That the ANC spends an average of R9.1-million to protect one VIP but only R1 500
per South African resident, reveals that their skewed priorities are crippling the fight against the unacceptably high levels of crime in the county. (DA)
The police service has a deficit of 62 000 officers, National Police Commissioner Lieutenant General Khehla Sitole said on Tuesday as he and Police Minister Bheki Cele presented the crime statistics for 2017/18.
Cele, addressing the media after a presentation to the Portfolio Committee on Police, described the statistics as “scary figures” and with candour unusual for a politician admitted: “We’ve dropped the ball.”
Cele said in 2010 there were 200 000 police officers. There were currently about 190 000, and the population had since grown. He said the South African population was about 54 million in 2010, it was now about 57.3 million.
Sitole added that the figure didn’t include the estimated 11 million undocumented immigrants in the country.
He told the committee that according to the United Nations’ best policing practice, there should be one police officer for every 220 citizens.
“South African police are looking after double the figure,” he said, as in South Africa there is a police officer for every 383 people.
Sitole said according to the business case they have developed for the police, there is a “deficit” of 62 000 officers.
Plans are afoot to increase the police force.
Sitole said the intake of officers had been increased from the planned 3 000 in this financial year to 5 000 after some consultation with Cele.
He said the country’s police colleges could take up to 7 000 entrants, and that that was what the service would consistently aim for until the gap was closed.
At the media briefing, Cele said government’s security cluster, “for some reason”, hadn’t been meeting for the past two years.
“Maybe that is part of dropping the ball,” he said.
He said the cluster was now meeting regularly.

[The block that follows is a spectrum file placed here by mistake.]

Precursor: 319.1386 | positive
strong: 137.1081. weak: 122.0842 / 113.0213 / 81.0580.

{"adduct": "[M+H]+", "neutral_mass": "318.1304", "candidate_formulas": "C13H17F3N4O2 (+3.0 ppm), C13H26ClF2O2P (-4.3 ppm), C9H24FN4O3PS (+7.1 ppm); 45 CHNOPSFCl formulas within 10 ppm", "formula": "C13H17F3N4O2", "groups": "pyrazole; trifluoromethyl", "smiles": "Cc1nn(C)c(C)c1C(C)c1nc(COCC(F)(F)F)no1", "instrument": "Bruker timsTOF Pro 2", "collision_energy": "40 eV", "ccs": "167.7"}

“It looks like somebody made sure the Hawks are not hawks,” he said, without identifying anyone. “Somebody with big scissors clipped their wings.”
He said they were now working on putting those wings back.
It is worrying that 62 farm murders occurred during 2017/2018. It is 15 murders more than what was announced in parliament earlier this year. (AgriSA)
Zakhele Mbhele MP
DA Shadow Minister of Police
The release of the annual crime statistics for 2017/18 today is a devasting reminder of how the ANC government is losing the battle to keep South Africans safe.
Given that the ANC spends an average of R9.1-million to protect one VIP but only R1 500 per South African resident, reveals that their skewed priorities are crippling the fight against the unacceptably high levels of crime in the county.
It means that the ANC government is more interested in executive elite protection and comfort over the safety of our communities.
National Police Commissioner, General Sitole, revealed in the presentation to the Parliament’s Portfolio Committee on Police that:
- Murder has increased by 6.9% or by four more people per day. This means that 56 people are murdered in South Africa every day;
- Rape has increased by 0.5%, or by 7 more people per day meaning that 109 people are raped every day in South Africa;
- While residential burglaries have decreased by 7.5%, this still means that 625 homes are burgled every day in South Africa; and
- Cash-in-transit heists have increased by 56.6%, which is almost one heist per day on our roads.
We know that the South African Police Service (SAPS) is severely under-resourced, under-staffed, under-trained and under-equipped.
The fact that the ANC spends R9.1 million to protect just one VIP but only R1 500 per South African means that there is money available to give the SAPS what they need to fight crime.
It is the ANC’s inability to put the people of South Africa first which means that citizens are not and do not feel safe in their homes and in the streets.
While VIPs should receive a reasonable modicum of protection, it is unacceptable that the ANC has chosen to allocate billions to protect VIPs rather than increase what they spend to keep ordinary South Africans safe.